How ’bout those tomatoes?

And looking to fall planting, consider native species.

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Composite flowers such as zinnias attract butterflies. — Susan Safford

Meadowsong is cranking, and the roadside stands of goldenrod are like nothing so much as ground-level sunshine. Drought persists. Trees, understory, and perennials all exhibit the signs: dull or drooping leaves; early fall coloration; or worse, suddenly dead limbs or entire trees. Yet, surprisingly, overall the Vineyard looks remarkably green.

Some like it hot

Surprisingly, considering how hot and dry it was here this season, there were plants that have had a wonderful run: the flourishing, almost chest-high zinnias, tagged as three-footers, which more typically fall prey to one foliar spot or another; the tomatoes that are still bearing perfect fruit after almost two months of continuous production; the best ever cucumbers, with virtually no cucumber beetles. Wow!

School gardens

Edgartown School’s Farm and Garden program deserves praise for achieving its funding goal of replacing the storm-damaged greenhouse. The greenhouse makes possible a greater year-round curriculum for this well-led program.

School gardens are a source of absorbing curriculum opportunities and hands-on activities that reach elementary school students at a fine developmental moment. Is it key, or an afterthought, that they augment school lunch programs? Either way, students benefit.

Garden fauna

Was it the drought? It seems to be a good year for large, showy butterflies. In several gardens where we work, monarch larvae and butterflies, always spectacular, seem plentiful. These gardens contain the larval food plants butterfly weed, milkweed, or dogbane. Other large striking species, such as black swallowtails, seem present in numbers as well. Lesser butterflies of many kinds, skippers, hairstreaks, and coppers, ladies and admirals, sulphurs and whites are much more numerous but less remarked upon.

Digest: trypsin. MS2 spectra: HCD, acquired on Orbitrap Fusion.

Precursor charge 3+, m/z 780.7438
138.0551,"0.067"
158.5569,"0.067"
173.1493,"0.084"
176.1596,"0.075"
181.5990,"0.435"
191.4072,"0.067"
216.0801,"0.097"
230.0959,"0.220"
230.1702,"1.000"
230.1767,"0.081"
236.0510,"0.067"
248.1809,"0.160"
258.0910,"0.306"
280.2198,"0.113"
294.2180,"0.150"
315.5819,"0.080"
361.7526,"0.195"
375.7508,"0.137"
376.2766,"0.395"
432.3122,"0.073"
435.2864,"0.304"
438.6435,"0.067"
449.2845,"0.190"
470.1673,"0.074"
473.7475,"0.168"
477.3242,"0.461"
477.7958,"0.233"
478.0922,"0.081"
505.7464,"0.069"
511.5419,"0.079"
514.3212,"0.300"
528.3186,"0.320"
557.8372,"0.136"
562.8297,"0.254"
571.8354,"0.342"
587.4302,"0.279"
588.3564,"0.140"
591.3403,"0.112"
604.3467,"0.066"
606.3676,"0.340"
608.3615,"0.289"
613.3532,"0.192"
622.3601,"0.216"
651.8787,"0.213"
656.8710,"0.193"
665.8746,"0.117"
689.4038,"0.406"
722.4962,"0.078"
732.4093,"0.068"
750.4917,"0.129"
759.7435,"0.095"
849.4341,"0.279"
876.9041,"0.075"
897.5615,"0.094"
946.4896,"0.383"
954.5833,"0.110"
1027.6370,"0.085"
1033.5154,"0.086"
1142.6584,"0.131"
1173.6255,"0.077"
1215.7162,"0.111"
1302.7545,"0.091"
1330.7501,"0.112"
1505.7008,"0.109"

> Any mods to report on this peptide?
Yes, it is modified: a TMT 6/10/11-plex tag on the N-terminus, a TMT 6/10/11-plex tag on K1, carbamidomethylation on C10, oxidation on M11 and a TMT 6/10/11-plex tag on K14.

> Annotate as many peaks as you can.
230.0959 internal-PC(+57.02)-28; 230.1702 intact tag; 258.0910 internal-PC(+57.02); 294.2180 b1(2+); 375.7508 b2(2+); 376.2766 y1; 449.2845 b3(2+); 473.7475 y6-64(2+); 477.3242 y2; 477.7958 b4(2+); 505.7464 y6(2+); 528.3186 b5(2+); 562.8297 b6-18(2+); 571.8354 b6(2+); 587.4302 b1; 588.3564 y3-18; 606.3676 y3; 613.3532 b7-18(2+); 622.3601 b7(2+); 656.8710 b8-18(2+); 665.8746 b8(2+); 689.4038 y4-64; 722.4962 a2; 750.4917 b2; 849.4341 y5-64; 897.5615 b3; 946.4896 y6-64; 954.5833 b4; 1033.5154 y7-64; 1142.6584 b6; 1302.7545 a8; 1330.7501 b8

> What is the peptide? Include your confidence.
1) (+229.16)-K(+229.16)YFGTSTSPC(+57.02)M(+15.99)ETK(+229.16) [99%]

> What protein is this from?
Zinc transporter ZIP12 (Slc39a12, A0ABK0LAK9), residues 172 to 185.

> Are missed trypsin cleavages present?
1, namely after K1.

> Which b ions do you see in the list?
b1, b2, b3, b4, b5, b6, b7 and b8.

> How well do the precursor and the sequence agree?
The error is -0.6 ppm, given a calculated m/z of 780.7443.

Most people would rather encounter a moth or butterfly than a caterpillar, but nature does not produce the former without the latter. We found a bayberry bush in a garden defoliated by what appeared to be a large cluster of red-humped caterpillars, or something very similar. Unless feeding damage in noticeable, larval stage lepidopterans are often entirely unobserved.

When there are many worms and caterpillars in general, there is more food in the food chain, including for birds. Pesticide spraying decimates this foundation. The “ecologically aware,” complete garden contains larval food plants as well as ones with nectar for adult butterflies and moths, and reduces or eliminates spraying.

More garden fauna

Usually the everbearing ‘Heritage’ raspberries produce a large harvest that starts in mid-August and continues until frost in mid-November, enabling us to put many pint and quart bags of them in the freezer. Ravaging Japanese beetles typically feed upon the plants’ leaves and blossoms, but this year there were few. Instead, our raspberries are being almost entirely eaten by yellowjackets. A dozen insects or more swarm each fruit, which soon leaves it a ragged red mush.